Brexit: MPs wave through EU Withdrawal Bill in crucial parliament vote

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Politicians in the United Kingdom are expected to vote on the first key piece of Brexit legislation at Westminster later tonight.

When the House gets down to the detailed work on the Bill, called the committee stage, it will need to agree some new method to deal with all of this European Union legislation as it is incorporated into British law.

According to Sky News, he said: "The British people did not vote for confusion and neither should Parliament".

The Government says the bill is essential to put the result of last year's referendum into effect, and Theresa May hailed the passage as a "historic decision".

With Conservative rebels preparing the show their teeth while Labour's fall back into line, next month's votes on the Bill could be much more nerve-wracking for the prime minister.

The European Union (Withdrawal) Bill aims to convert around 12,000 EU laws and regulations into United Kingdom domestic laws on the day Britain leaves the bloc in March 2019.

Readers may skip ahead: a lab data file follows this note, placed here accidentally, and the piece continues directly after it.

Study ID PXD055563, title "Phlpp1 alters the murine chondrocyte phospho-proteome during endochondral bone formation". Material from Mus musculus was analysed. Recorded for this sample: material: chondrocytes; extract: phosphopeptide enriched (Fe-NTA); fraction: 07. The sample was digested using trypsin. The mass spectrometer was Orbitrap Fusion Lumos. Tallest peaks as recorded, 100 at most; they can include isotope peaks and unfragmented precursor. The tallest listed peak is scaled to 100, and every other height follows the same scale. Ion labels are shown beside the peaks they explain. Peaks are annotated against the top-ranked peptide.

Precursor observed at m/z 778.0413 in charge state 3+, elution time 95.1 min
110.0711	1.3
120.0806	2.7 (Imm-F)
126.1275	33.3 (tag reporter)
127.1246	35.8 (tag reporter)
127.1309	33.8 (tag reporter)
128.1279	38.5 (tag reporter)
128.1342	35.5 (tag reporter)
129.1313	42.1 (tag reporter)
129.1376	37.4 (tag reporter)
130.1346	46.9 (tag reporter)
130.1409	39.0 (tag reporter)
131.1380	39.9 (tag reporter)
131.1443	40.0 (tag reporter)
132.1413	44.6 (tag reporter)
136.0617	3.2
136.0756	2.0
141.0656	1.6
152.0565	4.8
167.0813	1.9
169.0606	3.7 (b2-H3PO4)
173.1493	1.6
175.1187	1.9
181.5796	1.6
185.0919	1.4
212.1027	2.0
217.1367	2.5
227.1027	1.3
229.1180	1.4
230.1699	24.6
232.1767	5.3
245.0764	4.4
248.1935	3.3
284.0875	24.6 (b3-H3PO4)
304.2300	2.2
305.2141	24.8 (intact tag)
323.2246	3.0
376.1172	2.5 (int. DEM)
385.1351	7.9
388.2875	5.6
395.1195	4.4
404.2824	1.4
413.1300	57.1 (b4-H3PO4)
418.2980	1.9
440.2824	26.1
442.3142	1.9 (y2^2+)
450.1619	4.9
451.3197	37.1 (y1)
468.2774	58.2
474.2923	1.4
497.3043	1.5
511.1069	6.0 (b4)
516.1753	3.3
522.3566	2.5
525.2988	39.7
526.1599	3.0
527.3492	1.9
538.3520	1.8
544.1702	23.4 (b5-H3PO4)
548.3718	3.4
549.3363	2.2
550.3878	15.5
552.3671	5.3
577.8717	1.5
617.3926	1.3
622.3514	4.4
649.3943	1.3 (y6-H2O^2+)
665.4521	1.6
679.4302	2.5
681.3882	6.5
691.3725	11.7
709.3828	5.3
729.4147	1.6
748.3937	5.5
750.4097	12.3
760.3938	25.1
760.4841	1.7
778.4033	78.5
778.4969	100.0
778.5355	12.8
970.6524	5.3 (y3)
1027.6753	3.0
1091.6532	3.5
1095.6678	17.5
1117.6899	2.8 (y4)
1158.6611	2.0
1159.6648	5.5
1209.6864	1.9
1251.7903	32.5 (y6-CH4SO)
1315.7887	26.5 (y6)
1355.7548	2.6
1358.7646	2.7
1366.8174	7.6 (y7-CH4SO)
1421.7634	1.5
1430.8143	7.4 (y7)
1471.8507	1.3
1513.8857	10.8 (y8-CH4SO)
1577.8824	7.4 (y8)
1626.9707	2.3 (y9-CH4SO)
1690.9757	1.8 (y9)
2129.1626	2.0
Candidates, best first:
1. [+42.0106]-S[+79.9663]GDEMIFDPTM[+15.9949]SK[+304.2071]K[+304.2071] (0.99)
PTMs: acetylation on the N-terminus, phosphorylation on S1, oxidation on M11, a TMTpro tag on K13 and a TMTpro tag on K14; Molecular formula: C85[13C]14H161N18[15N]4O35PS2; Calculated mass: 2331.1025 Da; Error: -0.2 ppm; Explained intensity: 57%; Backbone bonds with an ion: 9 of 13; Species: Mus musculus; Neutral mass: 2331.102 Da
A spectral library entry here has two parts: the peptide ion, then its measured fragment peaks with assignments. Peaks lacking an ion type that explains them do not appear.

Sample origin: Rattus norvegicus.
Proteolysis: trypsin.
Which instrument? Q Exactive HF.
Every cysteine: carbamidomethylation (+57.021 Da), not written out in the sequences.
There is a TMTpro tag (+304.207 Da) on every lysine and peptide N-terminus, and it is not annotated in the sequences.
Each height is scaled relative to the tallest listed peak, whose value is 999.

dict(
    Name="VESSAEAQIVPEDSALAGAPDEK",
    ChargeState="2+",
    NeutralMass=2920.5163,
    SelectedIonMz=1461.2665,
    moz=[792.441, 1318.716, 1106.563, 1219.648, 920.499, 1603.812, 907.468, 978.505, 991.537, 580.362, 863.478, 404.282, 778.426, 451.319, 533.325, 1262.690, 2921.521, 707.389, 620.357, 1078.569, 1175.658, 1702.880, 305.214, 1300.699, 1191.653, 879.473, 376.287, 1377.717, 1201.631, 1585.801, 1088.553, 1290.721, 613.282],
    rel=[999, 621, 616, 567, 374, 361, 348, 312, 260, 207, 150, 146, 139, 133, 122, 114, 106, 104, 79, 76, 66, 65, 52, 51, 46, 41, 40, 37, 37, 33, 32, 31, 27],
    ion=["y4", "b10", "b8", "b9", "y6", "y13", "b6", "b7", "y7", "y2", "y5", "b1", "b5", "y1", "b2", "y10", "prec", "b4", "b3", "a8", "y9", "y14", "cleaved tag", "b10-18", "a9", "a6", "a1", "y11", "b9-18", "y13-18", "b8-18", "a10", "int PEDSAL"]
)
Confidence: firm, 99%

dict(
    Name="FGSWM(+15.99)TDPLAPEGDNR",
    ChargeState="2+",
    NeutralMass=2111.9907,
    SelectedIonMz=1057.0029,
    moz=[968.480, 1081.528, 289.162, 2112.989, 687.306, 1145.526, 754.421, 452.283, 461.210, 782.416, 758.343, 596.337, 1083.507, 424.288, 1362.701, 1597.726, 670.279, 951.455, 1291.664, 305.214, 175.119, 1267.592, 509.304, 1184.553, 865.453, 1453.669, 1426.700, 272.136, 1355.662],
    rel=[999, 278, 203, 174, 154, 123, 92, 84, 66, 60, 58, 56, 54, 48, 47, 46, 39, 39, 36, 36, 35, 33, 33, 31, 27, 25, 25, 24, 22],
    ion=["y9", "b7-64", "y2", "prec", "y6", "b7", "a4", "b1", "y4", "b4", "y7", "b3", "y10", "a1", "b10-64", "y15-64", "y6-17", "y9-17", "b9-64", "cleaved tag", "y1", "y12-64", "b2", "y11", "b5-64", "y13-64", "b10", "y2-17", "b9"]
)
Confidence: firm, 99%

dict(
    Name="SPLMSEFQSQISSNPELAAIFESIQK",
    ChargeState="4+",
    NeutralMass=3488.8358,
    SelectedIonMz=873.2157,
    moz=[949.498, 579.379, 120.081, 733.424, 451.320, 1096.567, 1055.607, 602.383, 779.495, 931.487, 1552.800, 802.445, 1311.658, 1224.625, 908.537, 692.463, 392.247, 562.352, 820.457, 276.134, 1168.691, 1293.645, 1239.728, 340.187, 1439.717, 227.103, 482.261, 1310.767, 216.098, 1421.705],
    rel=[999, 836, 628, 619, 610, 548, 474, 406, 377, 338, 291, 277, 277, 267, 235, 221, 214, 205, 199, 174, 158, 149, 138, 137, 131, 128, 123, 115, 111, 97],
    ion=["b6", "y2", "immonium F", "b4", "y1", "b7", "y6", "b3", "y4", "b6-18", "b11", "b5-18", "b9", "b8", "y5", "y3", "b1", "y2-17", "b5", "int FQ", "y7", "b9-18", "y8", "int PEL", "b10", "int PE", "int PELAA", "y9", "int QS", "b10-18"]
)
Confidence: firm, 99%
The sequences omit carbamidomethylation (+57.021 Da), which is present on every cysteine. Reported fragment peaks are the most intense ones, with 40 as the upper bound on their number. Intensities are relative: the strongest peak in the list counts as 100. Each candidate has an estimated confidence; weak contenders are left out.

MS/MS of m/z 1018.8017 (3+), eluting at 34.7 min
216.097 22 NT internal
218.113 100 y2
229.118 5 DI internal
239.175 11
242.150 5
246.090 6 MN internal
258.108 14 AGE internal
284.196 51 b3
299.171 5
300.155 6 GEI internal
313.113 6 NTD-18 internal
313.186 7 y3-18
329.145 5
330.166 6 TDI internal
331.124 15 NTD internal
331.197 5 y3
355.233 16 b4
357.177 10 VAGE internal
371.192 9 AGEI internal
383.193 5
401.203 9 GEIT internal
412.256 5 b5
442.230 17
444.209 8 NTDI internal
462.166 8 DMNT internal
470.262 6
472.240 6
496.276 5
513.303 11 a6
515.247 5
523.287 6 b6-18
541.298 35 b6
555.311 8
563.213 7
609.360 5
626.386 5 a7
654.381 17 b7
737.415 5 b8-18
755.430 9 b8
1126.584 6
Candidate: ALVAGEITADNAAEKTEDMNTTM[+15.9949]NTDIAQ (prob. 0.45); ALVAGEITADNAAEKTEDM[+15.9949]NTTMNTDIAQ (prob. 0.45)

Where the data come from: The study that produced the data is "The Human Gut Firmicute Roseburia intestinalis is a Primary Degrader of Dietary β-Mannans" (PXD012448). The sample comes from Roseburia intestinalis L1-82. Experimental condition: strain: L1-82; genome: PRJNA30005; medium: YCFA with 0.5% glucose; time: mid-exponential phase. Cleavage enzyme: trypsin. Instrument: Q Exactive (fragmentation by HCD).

Ribble Valley MP Nigel Evans told City A.M the bill cemented the UK's exit from the European Union and would pave the way for "thorough and speedier" trade talks with countries outside the bloc.

Justice Secretary David Lidington said the Government was "willing to consider" extending the time allocated to debate the Bill at committee stage. If it is blocked, the Government could struggle to create legal stability after Brexit.

The Labour amendment stated that "this House respects the EU referendum result and recognises that the United Kingdom will leave the EU" but that the EU (Withdrawal) Bill as drafted by the Government hands "sweeping powers" to ministers allowing them to "bypass parliament".

Overnight, May had claimed a significant Brexit victory after the votes and abstentions of more than a dozen Labour MPs helped her attain a majority of 36.

Several Conservative MPs have said they are unhappy with the bill. By forcing the question of a Second Reading to a whipped and contested vote, they have also given the Government an early opportunity to demonstrate its majority on Brexit.

Those opposing the bill, including Labour, have described it as a "power grab".

The Scottish and Welsh governments have vowed not to grant legislative consent to the bill as it stands and plan to amend it to protect the powers of their devolved administrations.

"I have to make a decision on this, and these decisions aren't easy". So last night those claiming they oppose "Hard Brexit" (whatever that might mean) voted for the most extreme possible severance of our relationship with the European Union - no equal regulations on food, or cars, or flights, or exports, or health and safety.

Shadow Scottish Secretary Lesley Laird said the bill is a "power grab".

Verhofstadt said the prime minister's visit would be more beneficial for Britain if she speaks to the Parliament's 750 members directly, reminding May that any Brexit deal will require Parliament's approval before being finalised.